I'm continuing my series on the Standard Reports in SQL Server Management Studio, and today we’re in the database reports. You can find these reports by starting SQL Server Management Studio and right-clicking a database name. From the menu that appears, click the Standard Reports, and then select the title at the top of this post.

This report shows information similar to the Locking and Blocking reports I’ve covered in the other posts in this series, but since this is a database-level report, it only focuses on one database at a time, and it gives you more lock information than some of the server-level reports.

The first band groups the blocking information by the Transaction ID, which is a unique number assigned to each unit of work the server is doing. You can use this number to locate lots of other information in many of the Dynamic Management Views or other Meta-Data views:

Column Description
Transaction ID A unique number assigned to every transaction – you can use this to join on other meta-data
Transaction Name The name of the transaction assigned by the developer, otherwise the first part of the first statement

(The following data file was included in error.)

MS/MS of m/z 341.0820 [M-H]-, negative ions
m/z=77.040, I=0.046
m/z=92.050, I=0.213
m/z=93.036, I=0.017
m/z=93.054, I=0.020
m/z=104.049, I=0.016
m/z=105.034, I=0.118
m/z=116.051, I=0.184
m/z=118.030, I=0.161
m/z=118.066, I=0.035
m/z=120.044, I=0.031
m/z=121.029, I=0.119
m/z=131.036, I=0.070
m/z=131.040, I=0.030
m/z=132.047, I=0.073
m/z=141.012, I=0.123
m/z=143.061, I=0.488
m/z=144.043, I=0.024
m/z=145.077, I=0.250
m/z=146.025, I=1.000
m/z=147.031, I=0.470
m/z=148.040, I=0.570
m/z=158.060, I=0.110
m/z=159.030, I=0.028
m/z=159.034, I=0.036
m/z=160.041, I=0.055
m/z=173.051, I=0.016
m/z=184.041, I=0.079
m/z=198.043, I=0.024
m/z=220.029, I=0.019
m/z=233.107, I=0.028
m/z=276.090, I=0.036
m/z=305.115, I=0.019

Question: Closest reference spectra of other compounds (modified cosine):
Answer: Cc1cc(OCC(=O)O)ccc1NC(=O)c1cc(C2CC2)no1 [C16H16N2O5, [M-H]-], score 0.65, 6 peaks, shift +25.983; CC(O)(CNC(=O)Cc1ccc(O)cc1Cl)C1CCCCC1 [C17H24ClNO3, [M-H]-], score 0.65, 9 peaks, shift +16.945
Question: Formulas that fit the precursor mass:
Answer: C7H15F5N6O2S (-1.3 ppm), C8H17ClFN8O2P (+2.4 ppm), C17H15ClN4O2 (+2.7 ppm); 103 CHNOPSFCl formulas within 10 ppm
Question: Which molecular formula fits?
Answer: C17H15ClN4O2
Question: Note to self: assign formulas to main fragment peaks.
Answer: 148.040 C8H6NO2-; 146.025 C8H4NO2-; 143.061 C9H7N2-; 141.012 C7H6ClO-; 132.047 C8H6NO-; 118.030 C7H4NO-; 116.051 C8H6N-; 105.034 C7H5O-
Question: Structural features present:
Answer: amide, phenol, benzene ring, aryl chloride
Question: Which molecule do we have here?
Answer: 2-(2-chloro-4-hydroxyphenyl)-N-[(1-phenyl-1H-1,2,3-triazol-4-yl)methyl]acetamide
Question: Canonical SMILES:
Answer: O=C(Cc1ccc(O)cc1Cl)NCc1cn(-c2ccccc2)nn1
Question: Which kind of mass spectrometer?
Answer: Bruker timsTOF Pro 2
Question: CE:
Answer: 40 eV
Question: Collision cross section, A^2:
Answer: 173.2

State Whether the statement is active or not
Transaction Type The type of transaction – Read only, read/write, or a system transaction
Start Time The time this transaction started
First Update Time The time this transaction was first updated
Isolation Level The Transaction Isolation Level, if known. You can find out more about those here
# Locks The number of locks this transaction is taking
Session ID The unique ID of the session, which you can link to other meta-data views
Login Name The Windows or SQL Server account associated with this transaction

The second band starts a grouping for the Resource Name. This name shows the table or other database object that is involved in the transaction.

Below each resource being locked, you’ll see the following columns:

Column Description
Lock Type This is the type of lock that is being taken, such as PAGE and so on. You can read more about these lock types here
Request Mode Whenever the server needs to take a lock, it asks for it in a certain way. This is called the “Request Mode”, and you can read about those here
# Locks Granted How many locks are granted on this resource name within this transaction
# Locks Waiting The number of locks still needed by the transaction but not yet granted

The last band shows the partial contents of the Currently Executing SQL Statement.